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10 Nexus 6P battery tips for all-day battery life

The Nexus 6P is a brilliant device, but that gorgeous screen is awfully big and crammed full of pixels. While that can be a beautiful thing, it also adds up to one major battery draining machine. So we've compiled a few Nexus 6P battery tips to help you get through a full day of use with battery to spare.

1. Keep your screen dimmed all the way

I'm serious: since I unboxed my Nexus 6P I've realized that except in daylight (which there is precious little of at this time of year) the absolute lowest brightness setting on my Nexus 6P is more than enough to see clearly. You don't have to go to this extreme, but keeping your brightness level as low as possible is a wise first move.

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Ambient Display is a great battery saving feature on the Nexus 6P. / © ANDROIDPIT

2. Make use of Ambient Display

Another great feature of the Nexus 6P AMOLED screen is Ambient Display mode, which you might be familiar with from Motorola devices. The Nexus 6P's Ambient Display mode will intermittently flash your notifications up in gray scale or when you give your Nexus 6P a nudge or pick it up. No need to turn that battery-guzzling color display on to know what's come in since the last time you checked. Go to Settings > Display > Ambient display.

3. Use the included charger and cable

Originally I thought the Nexus 6P USB Type-C cable wasn't a "true" one because the charge speeds weren't great on Qualcomm Quick Charge adapters with the Type-A to Type-C cable included in the box. It turns out that the included Nexus 6P cable and charger are "true" Type-C, they don't support Qualcomm's Quick Charge 2.0 or 3.0 standards. This means the best way to care for your Nexus 6P battery - and get it to charge fastest - is to use the charger that was calibrated specifically for it. That means don't use any other USB Type-C cable or adapter with your Nexus 6P.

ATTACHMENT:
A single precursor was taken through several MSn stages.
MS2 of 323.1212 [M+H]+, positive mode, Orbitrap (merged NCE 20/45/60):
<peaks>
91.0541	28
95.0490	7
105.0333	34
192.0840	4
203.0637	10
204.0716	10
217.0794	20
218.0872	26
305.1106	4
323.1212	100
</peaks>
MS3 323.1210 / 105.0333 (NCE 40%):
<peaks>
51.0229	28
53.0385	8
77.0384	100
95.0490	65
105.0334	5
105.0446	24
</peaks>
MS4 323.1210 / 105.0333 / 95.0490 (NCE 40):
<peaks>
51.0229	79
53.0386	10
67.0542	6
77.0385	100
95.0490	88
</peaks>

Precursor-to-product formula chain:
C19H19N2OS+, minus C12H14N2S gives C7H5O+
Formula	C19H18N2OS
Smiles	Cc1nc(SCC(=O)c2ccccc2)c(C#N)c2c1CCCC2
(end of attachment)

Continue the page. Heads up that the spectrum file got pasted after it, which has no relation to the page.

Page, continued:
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Black or mostly dark wallpapers and app themes are your battery's friends. / © ANDROIDPIT

4. Choose the dark side

Unfortunately, Google decided to ditch the system-wide dark theme in the first version of Android 6.0 Marshmallow, but this doesn't mean you can't do a little bit of DIY theming. For starters, choose a dark wallpaper and if your apps or widgets have dark themes, use them too.

5. Turn on Battery Saver mode

Marshmallow has a nice Battery Saver feature built right in, but you'll have to turn it on yourself. Just go to Settings > Battery > overflow menu (three dots in the top-right corner) > Battery saver. Battery Saver mode limits CPU performance, cuts location services, haptic feedback and background data, but only when your battery is critically low. You can choose to turn it on automatically at 5 percent or 15 percent battery remaining.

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Knowing exactly how much battery life you have left is very useful to know. / © ANDROIDPIT

6. Add battery percentage meter

Now, this won't actually help you save battery, but it will help you keep a better eye on the battery life you have by showing an actual percentage rather than a hard-to-define battery symbol. To add a percentage to your battery meter, you'll need to enable System UI Tuner (which is cool in its own right) Just pull down your Quick Settings shade and hold down the cog icon. Now, you can enable this feature by going to Settings > System UI tuner > Show embedded battery percentage.